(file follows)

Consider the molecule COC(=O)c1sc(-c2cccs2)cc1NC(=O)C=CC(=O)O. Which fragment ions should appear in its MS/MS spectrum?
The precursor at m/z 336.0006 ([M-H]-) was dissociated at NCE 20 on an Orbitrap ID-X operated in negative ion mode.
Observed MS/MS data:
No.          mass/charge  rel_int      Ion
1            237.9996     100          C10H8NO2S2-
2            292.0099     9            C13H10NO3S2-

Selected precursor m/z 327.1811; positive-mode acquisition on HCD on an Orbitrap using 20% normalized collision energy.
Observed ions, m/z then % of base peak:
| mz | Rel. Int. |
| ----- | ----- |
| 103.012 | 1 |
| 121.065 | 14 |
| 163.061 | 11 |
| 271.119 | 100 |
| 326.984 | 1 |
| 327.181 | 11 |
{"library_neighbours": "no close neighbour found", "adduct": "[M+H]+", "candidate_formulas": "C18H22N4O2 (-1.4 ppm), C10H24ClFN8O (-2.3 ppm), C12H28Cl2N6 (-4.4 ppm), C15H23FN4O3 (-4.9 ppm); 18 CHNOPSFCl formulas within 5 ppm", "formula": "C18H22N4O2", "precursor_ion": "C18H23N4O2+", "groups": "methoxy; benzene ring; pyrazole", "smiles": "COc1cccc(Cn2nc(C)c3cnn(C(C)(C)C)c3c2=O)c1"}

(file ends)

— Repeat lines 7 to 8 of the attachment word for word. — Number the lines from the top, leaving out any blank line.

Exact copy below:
Selected precursor m/z 327.1811; positive-mode acquisition on HCD on an Orbitrap using 20% normalized collision energy.
Observed ions, m/z then % of base peak: